Yesterday, we published some pretty horrific photos that supposedly are of the “face” of “Miami Zombie” victim Ronald Poppo. They are, quite frankly, some of the most vomit-inducing images we’ve ever seen.
Poppo is in critical condition and is reportedly expected to survive — despite having much of his face gnawed off during the 18-minute cannibalistic attack that conspiracy theorists already are claiming is the latest sign of the “zombie apocalypse.”
As for alleged cannibal Rudy Eugene — who has since become the poster-boy for the anti-bath salts campaign (while it hasn’t been confirmed, “experts” suspect Eugene was under the influence of bath salts during the attack) — he’s dead as a door nail, fatally shot in a “hail” of police bullets.
Various local media reports describe the shooting as follows: cops show up and find Eugene eating Poppo’s face. They tell him to stop. He does (sort of — more on that below). Bang, bang, bang — Eugene’s dead.
Eugene, mind you, was completely naked at the time, and completely unarmed.
Trust us, we realize that suggesting anyone was out of line to shoot a man who is literally eating another man’s face is a hard sell. But the fact remains: the cops shot an unarmed man.
As we’ve chronicled, cops love Tasers — sometimes a little too much. Seems like a naked, unarmed man chewing on another guy’s face might be the opportune time to whip out the “non-deadly force” — or a boot to the face, or a baton to the skull, etc. But — according to local media accounts — that didn’t happen; the officers told him to stop and then fired.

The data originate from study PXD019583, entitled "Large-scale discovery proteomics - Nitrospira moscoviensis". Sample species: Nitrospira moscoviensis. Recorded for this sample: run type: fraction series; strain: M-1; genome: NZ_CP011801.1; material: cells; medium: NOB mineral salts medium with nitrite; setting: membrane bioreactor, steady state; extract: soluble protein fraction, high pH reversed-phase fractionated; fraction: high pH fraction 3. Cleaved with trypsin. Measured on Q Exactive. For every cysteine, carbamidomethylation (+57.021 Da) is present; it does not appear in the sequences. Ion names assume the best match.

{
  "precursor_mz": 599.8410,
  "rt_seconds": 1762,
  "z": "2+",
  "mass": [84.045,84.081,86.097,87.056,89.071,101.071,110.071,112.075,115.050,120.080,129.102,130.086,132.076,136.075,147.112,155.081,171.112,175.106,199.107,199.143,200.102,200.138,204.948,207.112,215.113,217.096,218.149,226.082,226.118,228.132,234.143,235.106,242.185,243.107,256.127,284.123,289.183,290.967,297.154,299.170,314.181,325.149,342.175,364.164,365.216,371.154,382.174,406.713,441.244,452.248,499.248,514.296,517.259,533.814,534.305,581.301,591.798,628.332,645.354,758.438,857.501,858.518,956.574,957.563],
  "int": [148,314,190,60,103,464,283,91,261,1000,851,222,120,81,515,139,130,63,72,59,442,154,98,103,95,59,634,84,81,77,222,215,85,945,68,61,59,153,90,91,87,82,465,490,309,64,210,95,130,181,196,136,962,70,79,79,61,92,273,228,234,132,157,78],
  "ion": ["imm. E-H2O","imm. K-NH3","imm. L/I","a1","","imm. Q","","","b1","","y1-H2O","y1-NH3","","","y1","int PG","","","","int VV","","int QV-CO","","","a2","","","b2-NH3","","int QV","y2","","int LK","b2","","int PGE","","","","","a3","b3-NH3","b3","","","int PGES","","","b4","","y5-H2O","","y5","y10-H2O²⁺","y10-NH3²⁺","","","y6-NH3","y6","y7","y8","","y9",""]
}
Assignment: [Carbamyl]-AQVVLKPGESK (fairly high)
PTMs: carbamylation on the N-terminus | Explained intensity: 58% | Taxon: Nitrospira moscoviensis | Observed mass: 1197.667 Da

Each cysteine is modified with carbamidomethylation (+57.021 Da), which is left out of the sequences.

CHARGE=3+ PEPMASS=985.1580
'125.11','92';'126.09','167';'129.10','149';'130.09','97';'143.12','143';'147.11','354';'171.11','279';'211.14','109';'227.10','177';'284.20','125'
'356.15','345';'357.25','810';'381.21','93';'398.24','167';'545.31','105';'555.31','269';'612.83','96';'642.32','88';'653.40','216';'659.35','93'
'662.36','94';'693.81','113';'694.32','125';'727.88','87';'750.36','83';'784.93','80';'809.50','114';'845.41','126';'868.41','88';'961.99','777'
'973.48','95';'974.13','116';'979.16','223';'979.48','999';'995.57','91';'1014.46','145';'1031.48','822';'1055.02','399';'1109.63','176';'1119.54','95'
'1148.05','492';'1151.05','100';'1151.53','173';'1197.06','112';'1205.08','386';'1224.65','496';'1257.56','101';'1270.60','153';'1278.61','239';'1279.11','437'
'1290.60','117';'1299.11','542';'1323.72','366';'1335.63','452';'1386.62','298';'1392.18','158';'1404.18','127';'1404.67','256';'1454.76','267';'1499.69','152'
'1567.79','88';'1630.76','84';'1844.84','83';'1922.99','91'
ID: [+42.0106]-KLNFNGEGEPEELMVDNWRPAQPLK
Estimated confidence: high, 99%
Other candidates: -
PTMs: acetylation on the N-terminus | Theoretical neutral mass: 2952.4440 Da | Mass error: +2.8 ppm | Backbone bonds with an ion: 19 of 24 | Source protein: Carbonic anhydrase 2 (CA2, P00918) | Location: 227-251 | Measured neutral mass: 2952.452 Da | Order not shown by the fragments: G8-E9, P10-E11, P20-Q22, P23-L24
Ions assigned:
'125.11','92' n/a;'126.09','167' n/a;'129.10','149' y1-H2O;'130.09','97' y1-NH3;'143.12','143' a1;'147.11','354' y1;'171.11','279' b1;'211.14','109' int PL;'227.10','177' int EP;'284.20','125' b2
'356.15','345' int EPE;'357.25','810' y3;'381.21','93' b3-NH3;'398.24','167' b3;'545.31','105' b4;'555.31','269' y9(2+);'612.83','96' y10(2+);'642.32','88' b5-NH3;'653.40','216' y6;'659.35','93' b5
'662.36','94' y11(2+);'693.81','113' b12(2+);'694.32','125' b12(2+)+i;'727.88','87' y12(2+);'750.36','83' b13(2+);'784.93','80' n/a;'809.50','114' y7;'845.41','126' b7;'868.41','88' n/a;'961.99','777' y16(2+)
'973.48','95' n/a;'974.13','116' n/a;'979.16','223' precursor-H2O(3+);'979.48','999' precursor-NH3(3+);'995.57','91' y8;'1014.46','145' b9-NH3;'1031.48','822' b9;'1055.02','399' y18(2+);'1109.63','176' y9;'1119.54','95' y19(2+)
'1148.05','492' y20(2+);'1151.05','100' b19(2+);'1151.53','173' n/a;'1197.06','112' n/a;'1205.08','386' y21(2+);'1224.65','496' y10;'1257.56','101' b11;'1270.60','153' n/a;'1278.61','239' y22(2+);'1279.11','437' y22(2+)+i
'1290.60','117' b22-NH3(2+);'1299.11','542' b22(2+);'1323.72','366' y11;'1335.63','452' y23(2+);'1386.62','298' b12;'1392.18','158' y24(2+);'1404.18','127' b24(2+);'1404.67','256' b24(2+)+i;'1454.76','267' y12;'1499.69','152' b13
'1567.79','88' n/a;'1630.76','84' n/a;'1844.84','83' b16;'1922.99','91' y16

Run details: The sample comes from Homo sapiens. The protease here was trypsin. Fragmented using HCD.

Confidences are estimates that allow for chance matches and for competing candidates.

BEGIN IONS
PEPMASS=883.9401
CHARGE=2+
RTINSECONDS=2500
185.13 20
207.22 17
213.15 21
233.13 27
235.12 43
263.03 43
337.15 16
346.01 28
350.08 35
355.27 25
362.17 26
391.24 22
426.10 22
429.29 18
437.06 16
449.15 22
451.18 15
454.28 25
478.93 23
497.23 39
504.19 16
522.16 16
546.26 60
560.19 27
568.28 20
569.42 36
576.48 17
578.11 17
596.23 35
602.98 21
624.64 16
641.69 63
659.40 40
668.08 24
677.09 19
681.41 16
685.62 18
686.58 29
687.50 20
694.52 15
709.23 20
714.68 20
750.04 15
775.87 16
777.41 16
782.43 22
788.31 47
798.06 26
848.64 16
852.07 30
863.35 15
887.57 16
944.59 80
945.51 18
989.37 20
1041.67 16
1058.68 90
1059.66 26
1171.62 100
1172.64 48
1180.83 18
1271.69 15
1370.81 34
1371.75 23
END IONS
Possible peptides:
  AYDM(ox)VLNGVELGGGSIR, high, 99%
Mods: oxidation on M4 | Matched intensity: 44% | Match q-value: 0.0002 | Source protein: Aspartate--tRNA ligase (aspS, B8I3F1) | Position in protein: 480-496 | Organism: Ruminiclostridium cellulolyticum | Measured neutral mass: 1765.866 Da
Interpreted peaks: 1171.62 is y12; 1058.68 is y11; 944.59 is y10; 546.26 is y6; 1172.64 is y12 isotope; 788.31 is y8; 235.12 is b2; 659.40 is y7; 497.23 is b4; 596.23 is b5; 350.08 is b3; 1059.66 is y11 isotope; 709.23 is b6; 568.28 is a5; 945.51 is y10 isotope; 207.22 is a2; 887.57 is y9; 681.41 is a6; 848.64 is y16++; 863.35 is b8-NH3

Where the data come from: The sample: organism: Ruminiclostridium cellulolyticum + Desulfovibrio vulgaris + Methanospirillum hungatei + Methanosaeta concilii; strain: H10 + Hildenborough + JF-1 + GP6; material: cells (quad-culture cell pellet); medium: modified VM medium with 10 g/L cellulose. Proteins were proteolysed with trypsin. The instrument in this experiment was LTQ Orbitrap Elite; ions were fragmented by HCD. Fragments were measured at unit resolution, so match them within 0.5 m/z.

It could be argued that the officers noticed that Eugene was potentially taking another man’s life (which he’d been doing for nearly 18 minutes before they showed up), and used deadly force to save Poppo. An eye-witness account, however, describes the interaction Eugene had with the officers as follows: “The guy just stood, his head up like
that, with pieces of flesh in his mouth. And he growled.” Then police started shooting.
The whole growling and chewing flesh thing aside, Eugene was no longer attacking Poppo when police shot him, according to the eyewitness, and was no longer a threat that couldn’t be handled non-fatally by well-trained law enforcement officers.
We’re somewhat on the fence here — we’re no fans of cannibals, but we’re also not fans of cops shooting people who don’t need to be shot.
We want to know what you think, though: did the cops really need to shoot Eugene?
Cast your vote below.
This article from the Village Voice Archive was posted on May 30, 2012